(A) The cutoff structure of the gMCM8/9 NTD presents in cartoon. The dimer interface and trimer interface were indicated by boxes with dotted line and solid line, respectively. (B, C) The dimer interface (B) and trimer interface (C) were mediated by hydrophobic interaction and polar interactions. The interaction details between gMCM8 and gMCM9 in two interfaces are shown in stereo view.

The dimer interface between NTDs of gMCM8 and gMCM9 is largely composed of the β-strands from the OB domain of gMCM9 and the flanking ZF and OB domain of gMCM8. Both the polar and hydrophobic interactions between respective β-strands are responsible for the binding of the MCM8/9 dimer. For example, the side chains of R220gMCM9 and Q248gMCM9 form hydrogen bonds with the carbonyl groups in the main chains of I172gMCM8 and T226gMCM8, respectively. In addition, the main chain of T119gMCM9 also forms hydrogen bond with the neighboring carbonyl group in the side chain of D228gMCM8. Furthermore, the benzene ring of F253gMCM9 inserts into a hydrophobic pocket surrounded by residues L179, P217, F181, L201 and Y199 from gMCM8 and W250 from gMCM9, which further stabilize the interaction between gMCM8 and gMCM9 (Figure 2B, S6A and S6B).

Compared to the strong interaction between the dimer interface, the interaction within trimer interface is weaker. The trimer interface is dominated by electrostatic interaction and hydrogen-bonding interactions. The side chain of R152gMCM8 forms salt bridges with both the side chains of D200gMCM9 and D232gMCM9. In addition, the side chain of K158gMCM8 forms a hydrogen bond with the side chain of E37gMCM9 (Figure 2C, S6C and S6D). Based on the preceding analysis, we assume that opening a “gate” on the trimer interface for DNA loading will be easier than on the dimer interface. Taken together, these interactions facilitate and stabilize the assembly of the NTD hexameric ring of gMCM8/9.

Structural comparison of MCM8/9 and MCM2-7

To explore the functional state of gMCM8/9, we performed structural comparisons between gMCM8/9 and various MCM2-7-containing complexes. We first compared the gMCM8/9 structure with MCM2-7 in the OCCM complex by aligning their respective C-tier rings. As shown in Figure 3A, the NTDs of gMCM8/9 fit well to those of MCM7, MCM3 and MCM5, but rotated slightly in the following MCM2, MCM6 and MCM4. This minor variation is due to the opening “gate” of the MCM5-MCM2 interface in the OCCM complex. When superimposing the hexameric gMCM8/9 complex onto one hexamer of the MCM2-7 DH, we found that the two C-tier rings aligned well while their N-tier rings had a ∼30° clockwise rotation (Figure 3B and 3C). Such rotation could be caused by the two hexameric complex’s different assemblypatterns. A more plausible explanation is that the assembly of the MCM2-7 DH induces the conformational change in its N-tier ring (10). We also compared the gMCM8/9 structure with that of MCM2-7 in the apo CMG complex and found that the NTD ring has a similar translation and rotation but slighter than comparison with MCM2-7 DH (data not shown). As the NTD ring of MCM2-7 that transits from the DH to the CMG just requires a small domain translation (29). Overall, our structure of gMCM8/9 was conformationally similar to the structure of MCM2-7 complex in its loading intermediate OCCM rather than that in the DH. This is also consistent with previous finding that the recombinant MCM8/9 complex alone exhibited limited helicase activity in vitro (24). Therefore, we presume the current structure of gMCM8/9 may represent a loading state of MCM8/9 helicase.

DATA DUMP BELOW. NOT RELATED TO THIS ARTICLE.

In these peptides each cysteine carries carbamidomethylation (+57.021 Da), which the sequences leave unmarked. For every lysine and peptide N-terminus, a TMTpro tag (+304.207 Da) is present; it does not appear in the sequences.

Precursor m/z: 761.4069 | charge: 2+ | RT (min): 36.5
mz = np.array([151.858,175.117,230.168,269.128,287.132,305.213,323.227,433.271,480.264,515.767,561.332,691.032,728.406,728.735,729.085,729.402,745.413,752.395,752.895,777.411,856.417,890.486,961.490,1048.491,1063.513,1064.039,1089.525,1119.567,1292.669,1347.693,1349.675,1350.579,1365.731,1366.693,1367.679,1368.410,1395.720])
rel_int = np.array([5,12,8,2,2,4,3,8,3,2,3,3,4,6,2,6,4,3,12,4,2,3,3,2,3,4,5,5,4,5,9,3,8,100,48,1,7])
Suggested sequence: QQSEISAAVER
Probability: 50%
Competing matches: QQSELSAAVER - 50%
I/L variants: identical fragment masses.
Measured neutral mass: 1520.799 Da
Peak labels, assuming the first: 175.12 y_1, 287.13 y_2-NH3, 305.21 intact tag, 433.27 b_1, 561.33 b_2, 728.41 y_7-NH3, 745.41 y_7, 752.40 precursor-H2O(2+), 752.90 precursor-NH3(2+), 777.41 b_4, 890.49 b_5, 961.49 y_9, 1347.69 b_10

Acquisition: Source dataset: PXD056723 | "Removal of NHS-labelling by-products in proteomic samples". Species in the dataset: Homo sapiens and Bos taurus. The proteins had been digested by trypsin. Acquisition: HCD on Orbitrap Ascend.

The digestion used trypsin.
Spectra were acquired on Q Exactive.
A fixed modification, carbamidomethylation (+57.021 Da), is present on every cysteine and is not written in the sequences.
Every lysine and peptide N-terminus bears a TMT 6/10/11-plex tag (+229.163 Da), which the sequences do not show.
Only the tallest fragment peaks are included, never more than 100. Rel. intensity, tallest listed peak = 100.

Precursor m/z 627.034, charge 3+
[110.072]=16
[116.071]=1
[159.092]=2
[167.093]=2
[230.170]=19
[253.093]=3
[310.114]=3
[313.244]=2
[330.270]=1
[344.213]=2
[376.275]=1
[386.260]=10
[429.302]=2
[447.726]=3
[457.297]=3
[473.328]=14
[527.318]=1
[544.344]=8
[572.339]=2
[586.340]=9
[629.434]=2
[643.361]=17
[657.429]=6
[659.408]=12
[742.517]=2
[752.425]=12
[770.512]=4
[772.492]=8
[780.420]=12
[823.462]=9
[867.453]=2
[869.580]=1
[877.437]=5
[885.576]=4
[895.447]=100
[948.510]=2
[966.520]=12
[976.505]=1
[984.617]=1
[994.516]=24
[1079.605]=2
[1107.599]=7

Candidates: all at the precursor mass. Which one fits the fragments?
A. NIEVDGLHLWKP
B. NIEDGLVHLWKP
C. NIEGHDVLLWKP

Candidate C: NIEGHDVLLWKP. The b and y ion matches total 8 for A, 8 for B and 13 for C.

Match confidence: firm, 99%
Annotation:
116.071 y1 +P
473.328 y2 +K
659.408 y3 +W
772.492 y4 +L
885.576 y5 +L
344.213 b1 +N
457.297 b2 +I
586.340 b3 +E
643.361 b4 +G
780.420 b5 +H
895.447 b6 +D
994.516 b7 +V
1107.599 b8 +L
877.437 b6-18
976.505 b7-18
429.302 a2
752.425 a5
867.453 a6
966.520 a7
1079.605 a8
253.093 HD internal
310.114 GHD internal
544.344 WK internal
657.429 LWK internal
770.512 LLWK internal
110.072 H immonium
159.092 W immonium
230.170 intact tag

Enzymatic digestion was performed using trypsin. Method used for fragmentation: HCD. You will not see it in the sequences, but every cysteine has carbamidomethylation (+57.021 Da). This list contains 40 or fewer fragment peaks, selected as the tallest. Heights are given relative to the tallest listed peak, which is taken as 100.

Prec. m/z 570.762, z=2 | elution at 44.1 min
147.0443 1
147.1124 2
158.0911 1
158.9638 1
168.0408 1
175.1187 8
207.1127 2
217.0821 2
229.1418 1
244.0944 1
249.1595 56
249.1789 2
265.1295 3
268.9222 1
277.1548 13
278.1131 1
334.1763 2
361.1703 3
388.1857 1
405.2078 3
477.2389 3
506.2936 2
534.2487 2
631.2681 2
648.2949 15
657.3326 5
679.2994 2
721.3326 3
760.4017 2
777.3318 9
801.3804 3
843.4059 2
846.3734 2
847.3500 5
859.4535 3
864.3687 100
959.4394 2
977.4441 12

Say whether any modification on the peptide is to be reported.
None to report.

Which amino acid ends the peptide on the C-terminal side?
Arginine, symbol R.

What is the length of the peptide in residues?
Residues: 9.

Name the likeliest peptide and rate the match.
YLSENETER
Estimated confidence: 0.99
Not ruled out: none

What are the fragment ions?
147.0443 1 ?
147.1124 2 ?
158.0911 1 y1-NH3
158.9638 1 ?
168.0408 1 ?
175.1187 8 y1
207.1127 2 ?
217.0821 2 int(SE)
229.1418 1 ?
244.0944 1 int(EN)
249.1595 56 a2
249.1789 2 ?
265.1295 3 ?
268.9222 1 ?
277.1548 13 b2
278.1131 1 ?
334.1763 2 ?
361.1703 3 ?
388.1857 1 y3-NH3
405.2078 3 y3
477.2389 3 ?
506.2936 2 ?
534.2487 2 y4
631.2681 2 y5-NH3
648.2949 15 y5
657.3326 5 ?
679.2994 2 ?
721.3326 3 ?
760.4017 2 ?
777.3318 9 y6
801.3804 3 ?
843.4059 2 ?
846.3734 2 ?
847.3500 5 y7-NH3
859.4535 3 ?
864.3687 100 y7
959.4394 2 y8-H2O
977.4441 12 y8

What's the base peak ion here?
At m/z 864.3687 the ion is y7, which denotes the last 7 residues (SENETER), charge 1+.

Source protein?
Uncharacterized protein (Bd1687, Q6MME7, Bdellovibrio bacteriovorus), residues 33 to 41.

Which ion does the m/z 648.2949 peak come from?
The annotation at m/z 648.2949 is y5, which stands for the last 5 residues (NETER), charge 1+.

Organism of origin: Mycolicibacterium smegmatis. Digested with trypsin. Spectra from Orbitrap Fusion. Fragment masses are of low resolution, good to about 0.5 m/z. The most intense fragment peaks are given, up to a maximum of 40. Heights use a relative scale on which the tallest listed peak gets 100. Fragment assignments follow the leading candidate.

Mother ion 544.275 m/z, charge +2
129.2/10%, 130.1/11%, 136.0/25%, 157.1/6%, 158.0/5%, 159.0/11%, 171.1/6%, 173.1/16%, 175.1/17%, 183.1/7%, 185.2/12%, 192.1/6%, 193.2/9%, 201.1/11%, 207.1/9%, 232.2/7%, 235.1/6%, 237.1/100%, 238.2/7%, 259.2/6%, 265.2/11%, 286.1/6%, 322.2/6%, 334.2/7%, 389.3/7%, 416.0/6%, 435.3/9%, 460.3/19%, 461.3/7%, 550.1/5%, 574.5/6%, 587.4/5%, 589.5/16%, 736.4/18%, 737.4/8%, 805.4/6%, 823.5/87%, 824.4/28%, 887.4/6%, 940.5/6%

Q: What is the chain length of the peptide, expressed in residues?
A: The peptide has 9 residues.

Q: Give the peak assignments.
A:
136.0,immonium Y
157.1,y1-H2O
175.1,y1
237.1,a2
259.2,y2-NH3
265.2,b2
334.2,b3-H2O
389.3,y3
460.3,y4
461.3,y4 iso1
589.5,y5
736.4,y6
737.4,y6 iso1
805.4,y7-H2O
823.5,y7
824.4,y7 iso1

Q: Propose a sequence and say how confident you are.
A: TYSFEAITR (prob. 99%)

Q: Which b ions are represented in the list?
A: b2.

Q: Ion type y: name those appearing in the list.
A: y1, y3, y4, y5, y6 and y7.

Structural comparison of gMCM8/9 with MCM2-7-containing intermediates.